Several Tampa Bay Rays Players Refuse to Don 'Rainbow' Patch Denoting 'Pride' Week

Several Tampa Bay Rays Players Refuse to Don 'Rainbow' Patch Denoting 'Pride' Week

A number of Tampa Bay Rays baseball players on Saturday refused to don a rainbow-colored patch in observance of Pride Week, citing religious objections.

Jason Adam, Jalen Beeks, Brooks Raley, Jeffrey Springs, and Ryan Thompson said they accept everyone but refused to wear the new uniforms.

“So it’s a hard decision. Because ultimately we all said what we want is them to know that all are welcome and loved here,” said Adam.

“But when we put it on our bodies, I think a lot of guys decided that it’s just a lifestyle that maybe — not that they look down on anybody or think differently — it’s just that maybe we don’t want to encourage it,” he added.

“If we believe in Jesus, who’s encouraged us to live a lifestyle that would abstain from that behavior, just like (Jesus) encourages me as a heterosexual male to abstain from sex outside of the confines of marriage. It’s no different,” he said.

“It’s not judgmental. It’s not looking down. It’s just what we believe the lifestyle he’s encouraged us to live, for our good, not to withhold,” Adam continued.

“But again, we love these men and women, we care about them, and we want them to feel safe and welcome here,” he said.

TMZ added:

Manager Kevin Cash said the players’ decision had sparked some conversation in the clubhouse, but it doesn’t sound like things have gotten heated … and that the team understands.

“Hard to argue against players wanting freedom to express themselves based on their religious backgrounds,” writes Gary Sheffield Jr. at

“Major League Baseball, and most other major networks, have done everything they can do make people appear anti-gay for failing to celebrate gay pride, but these five are doing well standing up for themselves,” he added.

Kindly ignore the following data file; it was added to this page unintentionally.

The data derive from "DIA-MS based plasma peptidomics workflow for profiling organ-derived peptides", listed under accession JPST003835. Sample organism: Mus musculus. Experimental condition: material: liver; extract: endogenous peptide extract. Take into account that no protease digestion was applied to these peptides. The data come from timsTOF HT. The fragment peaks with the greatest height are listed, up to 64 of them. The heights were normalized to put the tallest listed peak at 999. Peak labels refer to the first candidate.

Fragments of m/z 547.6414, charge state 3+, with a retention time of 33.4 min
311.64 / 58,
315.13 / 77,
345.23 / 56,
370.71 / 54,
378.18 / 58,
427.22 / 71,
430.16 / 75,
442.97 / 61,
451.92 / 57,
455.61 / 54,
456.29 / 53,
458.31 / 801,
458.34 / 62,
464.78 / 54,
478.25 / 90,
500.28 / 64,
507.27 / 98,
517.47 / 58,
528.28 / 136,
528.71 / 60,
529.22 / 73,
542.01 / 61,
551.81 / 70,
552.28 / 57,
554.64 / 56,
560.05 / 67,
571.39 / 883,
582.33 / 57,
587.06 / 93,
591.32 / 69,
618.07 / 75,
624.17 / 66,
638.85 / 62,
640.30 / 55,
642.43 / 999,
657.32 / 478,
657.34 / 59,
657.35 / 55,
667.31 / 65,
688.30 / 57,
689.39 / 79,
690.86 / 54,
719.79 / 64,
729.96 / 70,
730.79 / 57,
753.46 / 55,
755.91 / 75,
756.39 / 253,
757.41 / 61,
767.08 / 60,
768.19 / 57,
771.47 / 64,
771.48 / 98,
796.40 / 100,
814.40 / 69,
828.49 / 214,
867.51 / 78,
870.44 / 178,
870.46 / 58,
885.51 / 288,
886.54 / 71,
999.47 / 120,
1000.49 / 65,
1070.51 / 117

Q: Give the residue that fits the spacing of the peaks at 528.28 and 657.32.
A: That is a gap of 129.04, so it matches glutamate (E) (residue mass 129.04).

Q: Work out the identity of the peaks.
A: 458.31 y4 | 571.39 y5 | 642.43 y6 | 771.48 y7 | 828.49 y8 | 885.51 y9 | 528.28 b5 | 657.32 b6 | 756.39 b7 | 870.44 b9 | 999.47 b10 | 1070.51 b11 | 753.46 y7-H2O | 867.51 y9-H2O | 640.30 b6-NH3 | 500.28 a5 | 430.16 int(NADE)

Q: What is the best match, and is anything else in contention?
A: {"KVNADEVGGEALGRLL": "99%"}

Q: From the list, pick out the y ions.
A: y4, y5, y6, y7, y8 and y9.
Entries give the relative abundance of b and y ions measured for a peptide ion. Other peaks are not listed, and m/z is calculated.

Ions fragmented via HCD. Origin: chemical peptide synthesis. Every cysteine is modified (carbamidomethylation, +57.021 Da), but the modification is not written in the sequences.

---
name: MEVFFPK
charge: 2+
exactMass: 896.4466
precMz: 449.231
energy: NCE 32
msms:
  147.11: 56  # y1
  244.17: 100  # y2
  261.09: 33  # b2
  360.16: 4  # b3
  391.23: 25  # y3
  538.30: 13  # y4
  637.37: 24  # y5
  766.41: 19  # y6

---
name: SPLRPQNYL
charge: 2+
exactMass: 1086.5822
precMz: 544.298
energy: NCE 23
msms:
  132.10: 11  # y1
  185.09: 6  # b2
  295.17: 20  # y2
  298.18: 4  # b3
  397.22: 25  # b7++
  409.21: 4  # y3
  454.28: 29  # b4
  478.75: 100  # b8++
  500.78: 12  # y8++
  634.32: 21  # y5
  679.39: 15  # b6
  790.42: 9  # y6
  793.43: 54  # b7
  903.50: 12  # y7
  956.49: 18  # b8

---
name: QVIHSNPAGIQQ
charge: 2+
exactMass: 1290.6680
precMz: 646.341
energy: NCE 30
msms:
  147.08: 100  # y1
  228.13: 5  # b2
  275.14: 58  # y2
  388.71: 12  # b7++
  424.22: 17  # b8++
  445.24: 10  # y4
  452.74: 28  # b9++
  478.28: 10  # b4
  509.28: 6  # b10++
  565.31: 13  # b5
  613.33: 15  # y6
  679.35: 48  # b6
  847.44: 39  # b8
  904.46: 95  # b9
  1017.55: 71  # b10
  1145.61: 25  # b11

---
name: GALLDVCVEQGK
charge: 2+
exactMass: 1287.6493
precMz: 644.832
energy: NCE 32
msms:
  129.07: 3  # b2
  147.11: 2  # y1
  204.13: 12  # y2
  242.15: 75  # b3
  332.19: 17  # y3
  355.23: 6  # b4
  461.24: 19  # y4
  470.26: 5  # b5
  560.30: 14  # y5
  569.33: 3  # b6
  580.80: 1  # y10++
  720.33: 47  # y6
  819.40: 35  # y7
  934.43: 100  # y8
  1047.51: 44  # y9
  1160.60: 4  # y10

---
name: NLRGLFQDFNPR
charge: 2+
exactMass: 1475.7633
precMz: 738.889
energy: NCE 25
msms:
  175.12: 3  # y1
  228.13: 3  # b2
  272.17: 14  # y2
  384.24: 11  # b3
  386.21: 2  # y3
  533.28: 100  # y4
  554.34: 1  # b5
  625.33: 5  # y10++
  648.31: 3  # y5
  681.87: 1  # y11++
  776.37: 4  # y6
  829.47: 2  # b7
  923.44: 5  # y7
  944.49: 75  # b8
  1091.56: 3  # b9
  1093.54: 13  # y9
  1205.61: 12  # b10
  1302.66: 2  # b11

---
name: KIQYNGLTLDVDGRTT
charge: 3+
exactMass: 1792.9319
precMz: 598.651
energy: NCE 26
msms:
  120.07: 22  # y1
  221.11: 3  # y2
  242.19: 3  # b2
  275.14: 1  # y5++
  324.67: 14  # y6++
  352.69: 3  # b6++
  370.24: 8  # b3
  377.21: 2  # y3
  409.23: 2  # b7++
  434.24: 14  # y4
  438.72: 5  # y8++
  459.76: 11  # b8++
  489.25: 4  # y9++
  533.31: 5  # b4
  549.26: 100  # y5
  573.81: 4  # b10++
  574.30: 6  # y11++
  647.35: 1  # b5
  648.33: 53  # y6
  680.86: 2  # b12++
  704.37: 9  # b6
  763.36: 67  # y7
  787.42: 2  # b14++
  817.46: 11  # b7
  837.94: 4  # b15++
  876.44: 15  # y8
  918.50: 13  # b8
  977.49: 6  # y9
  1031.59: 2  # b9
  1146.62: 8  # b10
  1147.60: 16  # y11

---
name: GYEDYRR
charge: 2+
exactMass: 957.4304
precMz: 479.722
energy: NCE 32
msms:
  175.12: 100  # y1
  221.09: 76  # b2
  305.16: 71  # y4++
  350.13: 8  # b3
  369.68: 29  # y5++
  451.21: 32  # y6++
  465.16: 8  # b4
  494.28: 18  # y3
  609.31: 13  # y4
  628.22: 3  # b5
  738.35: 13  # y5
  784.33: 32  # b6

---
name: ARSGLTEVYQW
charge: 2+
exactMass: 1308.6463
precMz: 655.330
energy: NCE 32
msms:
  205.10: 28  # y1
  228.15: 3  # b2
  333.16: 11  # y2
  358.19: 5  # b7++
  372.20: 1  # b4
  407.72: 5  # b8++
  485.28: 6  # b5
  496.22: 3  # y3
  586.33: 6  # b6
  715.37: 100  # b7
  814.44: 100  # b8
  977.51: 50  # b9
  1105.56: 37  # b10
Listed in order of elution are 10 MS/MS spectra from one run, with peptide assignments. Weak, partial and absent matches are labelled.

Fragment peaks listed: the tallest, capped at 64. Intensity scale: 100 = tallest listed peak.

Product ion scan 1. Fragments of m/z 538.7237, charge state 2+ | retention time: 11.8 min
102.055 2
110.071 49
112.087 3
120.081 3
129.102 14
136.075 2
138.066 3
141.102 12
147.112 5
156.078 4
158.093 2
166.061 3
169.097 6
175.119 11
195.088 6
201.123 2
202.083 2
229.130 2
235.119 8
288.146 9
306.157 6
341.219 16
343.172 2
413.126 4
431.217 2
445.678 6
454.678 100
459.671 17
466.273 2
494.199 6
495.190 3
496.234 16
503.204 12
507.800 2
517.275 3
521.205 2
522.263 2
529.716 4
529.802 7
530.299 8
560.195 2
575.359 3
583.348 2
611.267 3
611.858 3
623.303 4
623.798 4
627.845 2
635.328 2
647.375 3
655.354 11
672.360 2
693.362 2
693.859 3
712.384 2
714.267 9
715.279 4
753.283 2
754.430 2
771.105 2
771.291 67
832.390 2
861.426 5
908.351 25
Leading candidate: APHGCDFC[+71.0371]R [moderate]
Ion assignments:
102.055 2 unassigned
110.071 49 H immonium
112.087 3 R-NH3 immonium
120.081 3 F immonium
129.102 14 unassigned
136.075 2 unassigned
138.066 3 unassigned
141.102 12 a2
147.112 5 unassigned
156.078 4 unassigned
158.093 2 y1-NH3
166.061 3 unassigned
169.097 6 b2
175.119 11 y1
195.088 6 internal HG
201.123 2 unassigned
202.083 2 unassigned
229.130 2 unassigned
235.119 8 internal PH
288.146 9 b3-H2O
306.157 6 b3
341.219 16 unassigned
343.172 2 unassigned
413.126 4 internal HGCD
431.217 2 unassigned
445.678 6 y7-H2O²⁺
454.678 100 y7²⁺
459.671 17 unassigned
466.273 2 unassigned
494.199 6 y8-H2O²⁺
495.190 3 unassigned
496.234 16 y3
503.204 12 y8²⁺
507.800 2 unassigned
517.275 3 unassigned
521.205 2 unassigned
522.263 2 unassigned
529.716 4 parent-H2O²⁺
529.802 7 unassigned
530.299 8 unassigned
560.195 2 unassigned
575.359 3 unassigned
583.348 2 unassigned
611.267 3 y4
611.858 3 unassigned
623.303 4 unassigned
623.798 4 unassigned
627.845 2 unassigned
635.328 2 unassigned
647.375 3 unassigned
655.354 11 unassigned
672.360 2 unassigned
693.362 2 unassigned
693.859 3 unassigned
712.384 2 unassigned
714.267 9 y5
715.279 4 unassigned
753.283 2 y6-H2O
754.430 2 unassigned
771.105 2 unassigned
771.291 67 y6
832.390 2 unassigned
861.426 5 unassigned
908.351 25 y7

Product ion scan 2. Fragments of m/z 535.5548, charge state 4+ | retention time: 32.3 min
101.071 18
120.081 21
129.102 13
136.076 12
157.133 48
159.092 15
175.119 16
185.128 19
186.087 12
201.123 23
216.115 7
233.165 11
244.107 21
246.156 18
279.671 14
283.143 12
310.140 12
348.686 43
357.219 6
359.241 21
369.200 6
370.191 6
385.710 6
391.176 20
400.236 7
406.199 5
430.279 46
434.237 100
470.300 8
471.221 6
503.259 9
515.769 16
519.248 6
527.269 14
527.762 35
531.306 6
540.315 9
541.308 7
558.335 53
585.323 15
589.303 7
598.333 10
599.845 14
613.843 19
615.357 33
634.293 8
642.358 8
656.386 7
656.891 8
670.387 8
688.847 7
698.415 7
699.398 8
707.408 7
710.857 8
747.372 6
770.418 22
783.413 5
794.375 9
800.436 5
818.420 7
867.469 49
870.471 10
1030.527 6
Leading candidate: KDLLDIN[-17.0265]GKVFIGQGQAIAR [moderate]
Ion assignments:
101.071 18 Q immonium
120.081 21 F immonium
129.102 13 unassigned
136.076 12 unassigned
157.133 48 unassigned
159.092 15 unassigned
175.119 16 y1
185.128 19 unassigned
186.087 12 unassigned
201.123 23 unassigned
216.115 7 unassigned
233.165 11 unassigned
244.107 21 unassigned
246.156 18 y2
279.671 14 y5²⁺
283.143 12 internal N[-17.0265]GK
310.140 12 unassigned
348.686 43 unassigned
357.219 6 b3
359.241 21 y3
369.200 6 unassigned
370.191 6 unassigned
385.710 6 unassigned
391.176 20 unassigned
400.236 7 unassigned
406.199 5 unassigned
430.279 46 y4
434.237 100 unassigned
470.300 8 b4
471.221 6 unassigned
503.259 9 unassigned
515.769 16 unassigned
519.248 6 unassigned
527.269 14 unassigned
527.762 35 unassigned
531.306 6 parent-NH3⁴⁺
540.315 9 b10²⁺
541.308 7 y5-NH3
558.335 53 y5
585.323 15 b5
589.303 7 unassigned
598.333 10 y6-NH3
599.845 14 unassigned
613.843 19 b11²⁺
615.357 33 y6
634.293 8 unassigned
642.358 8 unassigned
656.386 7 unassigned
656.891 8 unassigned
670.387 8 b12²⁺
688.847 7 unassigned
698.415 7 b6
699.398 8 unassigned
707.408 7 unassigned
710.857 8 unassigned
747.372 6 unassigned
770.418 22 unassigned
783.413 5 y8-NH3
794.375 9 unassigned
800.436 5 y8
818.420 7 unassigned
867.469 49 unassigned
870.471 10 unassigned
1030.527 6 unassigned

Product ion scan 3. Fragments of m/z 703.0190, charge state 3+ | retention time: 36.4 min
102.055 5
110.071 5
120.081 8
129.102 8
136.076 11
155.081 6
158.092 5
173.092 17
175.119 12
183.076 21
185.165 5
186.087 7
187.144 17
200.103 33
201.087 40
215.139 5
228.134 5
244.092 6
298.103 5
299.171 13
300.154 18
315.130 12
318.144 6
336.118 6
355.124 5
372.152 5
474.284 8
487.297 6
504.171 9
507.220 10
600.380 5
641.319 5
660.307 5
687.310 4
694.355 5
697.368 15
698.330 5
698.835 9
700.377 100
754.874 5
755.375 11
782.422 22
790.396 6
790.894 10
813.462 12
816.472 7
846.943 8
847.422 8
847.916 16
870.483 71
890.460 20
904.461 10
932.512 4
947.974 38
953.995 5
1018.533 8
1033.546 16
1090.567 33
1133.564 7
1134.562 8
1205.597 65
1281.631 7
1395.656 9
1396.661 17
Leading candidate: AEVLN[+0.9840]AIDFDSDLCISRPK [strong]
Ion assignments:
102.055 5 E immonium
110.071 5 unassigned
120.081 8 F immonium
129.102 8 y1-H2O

“It should be understood that we all don’t have to agree on each other’s life decisions/sexual orientations because we can mind our own business. Some people just want to make decisions that best suit them and let others do their thing. That’s how life was before social media and many would like that way of life to continue,” Sheffield continued, noting further:

Rays manager Kevin Cash spoke to the media and admitted the player’s reluctance to wear their pride patches stirred conversation in the locker room and not once did he mention a heated discussion. Maybe this is how life should work? We aren’t all bullied to share black squares or flag patches to be viewed as quality human beings. We have nuanced discussions like adults that lead to a more healthy environment.

Good for these guys, man. Standing up for their faith.

“Regardless of your personal beliefs, refusing to wear these uniforms — and being willing to take the inevitable sports media crushing they will get — is far braver than meekly acquiescing,” said Outkick’s Clay Travis.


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